troop l

TROOP L

 

For many officers in the U.S. Army , Native enlistment was a springboard to their assimilation. One of the officers believed that the most was John J Pershing , park in Pine Ridge , South Dakota in the 1890s . For him, the Indian soldiers learned very good English , were an example for other indians, very patriotic and especially excellent soldiers . He advised several times to form one or two permanent Indian regiments , as well as those of black , but with Indian officers .

 

He continued his support has fully Amerindian units during the first World War.

Conversely, many religious and humanitarian groups refused such enlistment . For them, the Indians were to become farmers and not stay warriors because of their savagery in battle. Finally, when the proposals fell , many nations agreed to enroll their young men as a scout or auxiliary army . For Indians , the army was a simple way to perpetuate their warrior spirit .

 

 

Of the 1890s , the army wanted to experience the Native American commitment, not as a scout in the short term , but as a soldier fighting for 5 years. A 1891 directive allows the creation of the band L in the cavalry and the infantry company I . Whites of these companies were transferred to other companies to replace them with Indians. Directive provided for the recruitment of at least 1,000 Indians. The known highly successful program these beginnings , Indian recruits excel in all military aspects . A former prisoners Apache unit was even honored in parades his battalion.

 

But the population was against the idea, how people would react if an Indian company ensured their safety in the city? How these units would react if they were to fight other Indians?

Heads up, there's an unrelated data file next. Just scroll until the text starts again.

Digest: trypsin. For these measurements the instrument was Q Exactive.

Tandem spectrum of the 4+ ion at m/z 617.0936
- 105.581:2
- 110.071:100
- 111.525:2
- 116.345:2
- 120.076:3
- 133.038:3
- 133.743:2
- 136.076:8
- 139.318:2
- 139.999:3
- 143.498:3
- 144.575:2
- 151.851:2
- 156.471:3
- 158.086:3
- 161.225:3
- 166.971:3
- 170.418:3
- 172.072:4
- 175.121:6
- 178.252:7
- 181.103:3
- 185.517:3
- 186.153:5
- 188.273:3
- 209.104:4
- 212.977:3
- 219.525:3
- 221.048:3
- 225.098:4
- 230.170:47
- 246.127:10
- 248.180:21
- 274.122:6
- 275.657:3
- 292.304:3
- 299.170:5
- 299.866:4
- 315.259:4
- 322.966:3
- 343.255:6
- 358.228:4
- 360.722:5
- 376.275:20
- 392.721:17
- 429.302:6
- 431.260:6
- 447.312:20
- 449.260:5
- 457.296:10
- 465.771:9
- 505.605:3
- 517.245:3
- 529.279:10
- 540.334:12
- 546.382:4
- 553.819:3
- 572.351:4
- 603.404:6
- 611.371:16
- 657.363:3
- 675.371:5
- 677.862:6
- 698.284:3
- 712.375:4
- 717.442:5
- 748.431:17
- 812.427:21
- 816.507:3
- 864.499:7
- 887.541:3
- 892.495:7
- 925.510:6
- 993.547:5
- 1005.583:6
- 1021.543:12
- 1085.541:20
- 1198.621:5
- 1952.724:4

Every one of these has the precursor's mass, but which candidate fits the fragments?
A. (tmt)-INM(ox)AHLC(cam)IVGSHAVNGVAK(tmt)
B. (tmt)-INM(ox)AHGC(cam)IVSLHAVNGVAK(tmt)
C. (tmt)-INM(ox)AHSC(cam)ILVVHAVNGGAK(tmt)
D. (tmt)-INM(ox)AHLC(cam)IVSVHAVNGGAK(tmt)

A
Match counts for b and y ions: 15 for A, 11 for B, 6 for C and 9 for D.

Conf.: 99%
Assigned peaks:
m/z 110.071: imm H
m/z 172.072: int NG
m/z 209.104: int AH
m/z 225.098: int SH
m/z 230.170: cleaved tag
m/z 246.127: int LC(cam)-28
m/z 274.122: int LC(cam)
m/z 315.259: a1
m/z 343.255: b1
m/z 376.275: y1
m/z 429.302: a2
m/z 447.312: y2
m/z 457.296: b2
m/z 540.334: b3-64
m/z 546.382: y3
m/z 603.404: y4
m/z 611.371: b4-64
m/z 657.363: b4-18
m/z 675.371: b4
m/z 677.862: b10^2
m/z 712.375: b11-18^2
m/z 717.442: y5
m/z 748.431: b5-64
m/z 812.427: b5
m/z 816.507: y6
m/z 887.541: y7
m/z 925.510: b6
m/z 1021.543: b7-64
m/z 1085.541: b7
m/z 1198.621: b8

A reporter went to make a comparison with the barbarians of old, saying that the United States would collapse by engaging Indian , as collapsed Roman and Greek empire with their barbarian mercenaries .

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But the fall of the experience come from soldiers themselves . After 5 years of testing , it was almost impossible to hire or rehire Indian soldiers . 1000 Indian indentured , there remained 67 in the summer of 1895 ! Many Indian units no longer expect their officers, all white. Poorly paid , ill-fed , ill-equipped , the Indian soldiers did not réengagèrent is . On 31 May 1897, the U.S. military said the experience as a failure and dissolved the last Indian unit still in place : the troop L.

 

Why a failure? Discipline and soldiering did not frighten the Indians, but the violation of their culture angry. Forced to cut their hair , speak English, remain trapped in camps , all away from their families dissuaded most soldiers . But a general confessed years later that the Standing racism suffered by the Indian soldiers was probably the major cause of this failure.

 

Ironically, this experience was still a success. Non-US citizen, the Indians had still the right to enlist in the Army from white units ; Enlistment that black Americans could do .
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